Controversies concerning the brain, mind, and consciousness have existed since the early Greek philosophers argued about the nature of the mind-body relationship, and none of these disputes has been resolved. Modern neurologists have located the mind in the brain and have said that consciousness is the result of electrochemical neurological activity. There are, however, growing observations to the contrary. There is no neuro-physiological research which conclusively shows that the higher levels of mind (intuition, insight, creativity, imagination, understanding, thought, reasoning, intent, decision, knowing, will, spirit, or soul) are located in brain tissue (Hunt, 1995). A resolution to the controversies surrounding the higher mind and consciousness and the mind-body problem in general may need to involve an epistemological shift to include extra-rational ways of knowing (de Quincey, 1994) and cannot be comprehended by neuro-chemical brain studies alone. We are in the midst of a revolution focusing on the study of consciousness (Owens, 1995). Penfield, an eminent contemporary neurophysiologist, found that the human mind continued to work in spite of the brain's reduced activity under anesthesia. Brain waves were nearly absent while the mind was just as active as in the waking state. The only difference was in the content of the conscious experience. Following Penfield's work, other researchers have reported awareness in comatose patients (Hunt, 1995) and there is a growing body of evidence which suggests that reduced cortical arousal while maintaining conscious awareness is possible (Fischer, 1971;West 1980; Delmonte, 1984; Goleman 1988; Jevning, Wallace, & Beidenbach, 1992; Wallace, 1986; Mavromatis, 1991). These states are variously referred to as meditative, trance, altered, hypnogogic, hypnotic, and twilight-learning states (Budzynski, 1986). Broadly defined, the various forms of altered states rest on the maintenance of conscious awareness in a physiologically reduced state of arousal marked by parasympathetic dominance (Mavromatis, 1991). Recent physiological studies of highly hypnotizable subjects and adept meditators indicate that maintaining awareness with reduced cortical arousal is indeed possible in selected individuals as a natural ability or as an acquired skill (Sabourin, Cutcomb, Crawford, & Pribram, 1993). More and more scientists are expressing doubts about the neurologists' brain-mind model because it fails to answer so many questions about our ordinary experiences, as well as evading our mystical and spiritual ones. The scientific evidence supporting the phenomenon of remote viewing alone is sufficient to show that mind-consciousness is not a local phenomenon (McMoneagle, 1993).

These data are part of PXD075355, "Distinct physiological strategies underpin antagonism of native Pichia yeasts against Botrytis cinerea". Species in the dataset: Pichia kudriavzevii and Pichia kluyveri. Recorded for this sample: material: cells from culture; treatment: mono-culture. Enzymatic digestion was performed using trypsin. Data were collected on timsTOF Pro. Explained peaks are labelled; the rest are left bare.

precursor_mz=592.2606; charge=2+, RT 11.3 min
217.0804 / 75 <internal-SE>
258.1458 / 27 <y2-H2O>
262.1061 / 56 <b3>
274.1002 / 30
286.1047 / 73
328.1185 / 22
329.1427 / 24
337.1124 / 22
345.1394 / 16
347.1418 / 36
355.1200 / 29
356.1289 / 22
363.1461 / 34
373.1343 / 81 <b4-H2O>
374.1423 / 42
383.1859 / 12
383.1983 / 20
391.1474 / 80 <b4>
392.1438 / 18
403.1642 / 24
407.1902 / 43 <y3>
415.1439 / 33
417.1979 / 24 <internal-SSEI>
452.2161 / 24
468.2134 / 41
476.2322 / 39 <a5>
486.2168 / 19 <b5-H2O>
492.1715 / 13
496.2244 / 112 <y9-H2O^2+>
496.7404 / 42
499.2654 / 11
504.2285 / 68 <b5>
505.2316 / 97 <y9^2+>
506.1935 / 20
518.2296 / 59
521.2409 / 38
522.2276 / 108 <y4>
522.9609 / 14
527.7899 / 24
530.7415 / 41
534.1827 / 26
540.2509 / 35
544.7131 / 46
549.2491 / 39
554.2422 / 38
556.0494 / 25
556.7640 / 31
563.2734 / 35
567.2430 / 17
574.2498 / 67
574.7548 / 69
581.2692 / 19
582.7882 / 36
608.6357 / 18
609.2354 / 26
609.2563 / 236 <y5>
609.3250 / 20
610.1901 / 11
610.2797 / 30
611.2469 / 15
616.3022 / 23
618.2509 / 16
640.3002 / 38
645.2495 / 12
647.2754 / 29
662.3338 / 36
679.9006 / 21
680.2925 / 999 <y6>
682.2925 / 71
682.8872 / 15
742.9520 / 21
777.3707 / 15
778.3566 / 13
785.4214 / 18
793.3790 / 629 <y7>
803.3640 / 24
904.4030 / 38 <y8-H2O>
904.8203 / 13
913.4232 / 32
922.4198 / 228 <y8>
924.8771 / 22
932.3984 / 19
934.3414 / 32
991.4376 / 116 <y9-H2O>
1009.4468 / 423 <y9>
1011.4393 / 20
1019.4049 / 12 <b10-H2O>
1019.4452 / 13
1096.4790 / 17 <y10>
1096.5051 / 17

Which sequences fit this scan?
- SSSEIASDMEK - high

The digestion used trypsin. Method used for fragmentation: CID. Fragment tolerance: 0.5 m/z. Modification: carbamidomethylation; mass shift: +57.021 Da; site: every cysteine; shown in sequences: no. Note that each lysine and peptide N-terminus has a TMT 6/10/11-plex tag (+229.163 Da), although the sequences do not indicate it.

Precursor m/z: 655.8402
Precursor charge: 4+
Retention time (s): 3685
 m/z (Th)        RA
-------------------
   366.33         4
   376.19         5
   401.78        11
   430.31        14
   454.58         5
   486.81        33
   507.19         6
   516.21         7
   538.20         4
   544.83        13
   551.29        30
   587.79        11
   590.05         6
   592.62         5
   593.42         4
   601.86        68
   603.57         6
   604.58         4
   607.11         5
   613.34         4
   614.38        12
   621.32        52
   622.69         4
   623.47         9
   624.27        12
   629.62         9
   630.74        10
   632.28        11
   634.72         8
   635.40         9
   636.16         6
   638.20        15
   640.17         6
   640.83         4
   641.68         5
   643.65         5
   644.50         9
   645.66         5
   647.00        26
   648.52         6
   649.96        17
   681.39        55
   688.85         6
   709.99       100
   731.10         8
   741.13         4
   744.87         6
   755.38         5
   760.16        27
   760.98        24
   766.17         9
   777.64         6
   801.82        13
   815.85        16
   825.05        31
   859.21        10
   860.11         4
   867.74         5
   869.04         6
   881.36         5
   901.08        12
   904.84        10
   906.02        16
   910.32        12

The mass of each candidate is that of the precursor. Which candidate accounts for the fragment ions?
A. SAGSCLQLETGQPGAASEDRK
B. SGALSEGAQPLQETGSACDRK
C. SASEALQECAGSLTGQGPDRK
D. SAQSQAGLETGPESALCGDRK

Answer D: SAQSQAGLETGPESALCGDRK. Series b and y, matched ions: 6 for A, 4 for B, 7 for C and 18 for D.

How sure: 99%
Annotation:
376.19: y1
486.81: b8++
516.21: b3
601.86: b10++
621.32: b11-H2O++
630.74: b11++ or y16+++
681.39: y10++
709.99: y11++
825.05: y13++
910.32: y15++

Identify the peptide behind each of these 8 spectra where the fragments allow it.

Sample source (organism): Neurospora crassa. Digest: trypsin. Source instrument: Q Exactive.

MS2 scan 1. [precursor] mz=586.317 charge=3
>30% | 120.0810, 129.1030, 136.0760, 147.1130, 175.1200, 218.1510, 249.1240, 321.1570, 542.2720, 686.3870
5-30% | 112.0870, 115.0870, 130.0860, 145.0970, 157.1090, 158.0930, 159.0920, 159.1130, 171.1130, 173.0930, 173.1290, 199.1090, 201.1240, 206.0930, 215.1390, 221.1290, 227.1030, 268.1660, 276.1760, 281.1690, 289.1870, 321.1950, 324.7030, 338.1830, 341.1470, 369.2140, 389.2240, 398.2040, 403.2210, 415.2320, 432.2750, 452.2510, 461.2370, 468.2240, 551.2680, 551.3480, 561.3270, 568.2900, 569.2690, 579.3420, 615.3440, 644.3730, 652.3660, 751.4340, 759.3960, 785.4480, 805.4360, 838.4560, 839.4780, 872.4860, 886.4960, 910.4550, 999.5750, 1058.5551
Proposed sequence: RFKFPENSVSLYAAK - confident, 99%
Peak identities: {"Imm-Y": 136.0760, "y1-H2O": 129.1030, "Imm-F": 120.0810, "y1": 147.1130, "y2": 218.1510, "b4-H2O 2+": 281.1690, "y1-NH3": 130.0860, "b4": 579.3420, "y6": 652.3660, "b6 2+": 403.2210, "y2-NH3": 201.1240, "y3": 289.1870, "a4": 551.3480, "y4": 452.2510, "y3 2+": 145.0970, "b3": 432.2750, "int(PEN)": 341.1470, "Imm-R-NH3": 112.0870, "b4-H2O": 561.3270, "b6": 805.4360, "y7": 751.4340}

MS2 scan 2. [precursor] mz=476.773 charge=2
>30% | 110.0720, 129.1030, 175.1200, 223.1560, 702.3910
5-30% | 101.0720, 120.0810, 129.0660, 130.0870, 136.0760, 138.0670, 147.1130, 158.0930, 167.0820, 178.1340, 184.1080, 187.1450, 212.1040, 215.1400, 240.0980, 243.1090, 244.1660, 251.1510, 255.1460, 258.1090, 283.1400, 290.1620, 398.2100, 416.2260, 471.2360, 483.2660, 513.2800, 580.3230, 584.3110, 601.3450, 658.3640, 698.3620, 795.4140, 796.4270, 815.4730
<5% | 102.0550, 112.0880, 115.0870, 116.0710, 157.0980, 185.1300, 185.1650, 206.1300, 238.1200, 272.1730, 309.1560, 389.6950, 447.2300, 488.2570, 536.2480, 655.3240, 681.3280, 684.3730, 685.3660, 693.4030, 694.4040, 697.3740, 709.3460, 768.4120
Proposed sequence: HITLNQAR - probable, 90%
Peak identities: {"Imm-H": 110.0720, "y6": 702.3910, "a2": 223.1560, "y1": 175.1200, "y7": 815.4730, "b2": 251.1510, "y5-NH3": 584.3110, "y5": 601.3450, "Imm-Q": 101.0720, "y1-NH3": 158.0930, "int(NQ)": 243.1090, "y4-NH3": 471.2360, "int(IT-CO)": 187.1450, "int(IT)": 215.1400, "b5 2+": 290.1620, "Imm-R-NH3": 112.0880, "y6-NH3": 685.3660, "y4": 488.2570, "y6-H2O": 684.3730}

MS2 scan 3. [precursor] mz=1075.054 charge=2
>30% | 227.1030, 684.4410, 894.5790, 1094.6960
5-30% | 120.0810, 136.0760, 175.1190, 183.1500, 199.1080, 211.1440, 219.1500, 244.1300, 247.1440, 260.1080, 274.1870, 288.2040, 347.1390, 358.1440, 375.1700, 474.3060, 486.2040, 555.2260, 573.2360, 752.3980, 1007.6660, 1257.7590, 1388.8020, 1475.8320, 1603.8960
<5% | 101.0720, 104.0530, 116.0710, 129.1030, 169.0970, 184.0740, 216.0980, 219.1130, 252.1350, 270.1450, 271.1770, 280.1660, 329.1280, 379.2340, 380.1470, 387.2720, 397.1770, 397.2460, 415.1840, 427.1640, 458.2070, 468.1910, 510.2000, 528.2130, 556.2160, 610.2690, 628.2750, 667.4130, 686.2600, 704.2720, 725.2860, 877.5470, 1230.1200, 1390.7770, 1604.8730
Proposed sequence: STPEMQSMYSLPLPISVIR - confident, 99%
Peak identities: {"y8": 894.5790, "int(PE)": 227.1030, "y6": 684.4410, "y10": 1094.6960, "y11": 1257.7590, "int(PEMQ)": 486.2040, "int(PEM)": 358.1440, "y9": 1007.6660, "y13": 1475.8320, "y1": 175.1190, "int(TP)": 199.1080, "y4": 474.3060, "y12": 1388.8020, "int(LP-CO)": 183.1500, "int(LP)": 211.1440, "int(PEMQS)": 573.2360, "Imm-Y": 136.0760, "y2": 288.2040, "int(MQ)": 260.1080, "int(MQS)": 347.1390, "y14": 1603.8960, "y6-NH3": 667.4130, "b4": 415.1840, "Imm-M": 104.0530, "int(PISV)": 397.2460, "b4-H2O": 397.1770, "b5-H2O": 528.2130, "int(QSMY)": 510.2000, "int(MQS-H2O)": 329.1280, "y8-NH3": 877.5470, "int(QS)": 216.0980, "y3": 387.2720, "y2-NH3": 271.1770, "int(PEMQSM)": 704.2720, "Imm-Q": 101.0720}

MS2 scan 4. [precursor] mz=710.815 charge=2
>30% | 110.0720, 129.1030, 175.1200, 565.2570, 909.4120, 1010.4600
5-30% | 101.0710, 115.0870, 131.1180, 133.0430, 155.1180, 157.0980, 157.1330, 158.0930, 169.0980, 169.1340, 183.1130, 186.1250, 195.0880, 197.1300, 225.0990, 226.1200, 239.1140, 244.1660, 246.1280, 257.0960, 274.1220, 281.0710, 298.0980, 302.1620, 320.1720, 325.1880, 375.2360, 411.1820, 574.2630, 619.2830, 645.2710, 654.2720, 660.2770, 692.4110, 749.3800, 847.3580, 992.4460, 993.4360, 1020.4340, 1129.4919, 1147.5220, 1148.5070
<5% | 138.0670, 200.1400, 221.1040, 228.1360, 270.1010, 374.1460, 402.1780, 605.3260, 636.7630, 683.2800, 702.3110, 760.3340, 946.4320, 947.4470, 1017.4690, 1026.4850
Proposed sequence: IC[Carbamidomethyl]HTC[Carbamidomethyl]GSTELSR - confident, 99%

A common element in recordings incorporating alpha and theta frequencies is a steady but barely perceptible rhythm of the frequencies themselves. This subtle and calming pulse mixes with sounds of gentle breezes, distant bird songs, and the slow progression of deep synth notes. Underneath this, below the audible sounds at sub 16 hertz levels, other frequencies intermingle, deepening the merging of conscious and unconscious mind.
Going deeper into a trance-like state of meditation, you enter the mysterious Theta state where brain activity slows almost to the point of sleep, but not quite. Theta is one of the more elusive and extraordinary realms you can explore. It is also known as the twilight state which you normally only experience fleetingly upon waking, or drifting off to sleep.
With almost 100 years of research validating the effectiveness of brainwave entrainment, it’s no wonder why it’s used by thousands of people all over the world. What does the future entail in this exciting field? With the adoption of smartphones, virtual and augmented reality, and advancements in technology reducing the cost of EEG and other forms of biofeedback devices, the entrainment possibilities are endless.

A more extensive study of over 100 participants who were undergoing general anesthesia for a day procedure, reported a decrease in pre-operative anxiety. The participants in this study listened to 30 minutes of binaural beats before surgery, but the researchers noted that people experiencing high levels of pre-operative anxiety could listen to binaural beats for up to 1 hour before anesthesia to reduce levels of anxiety.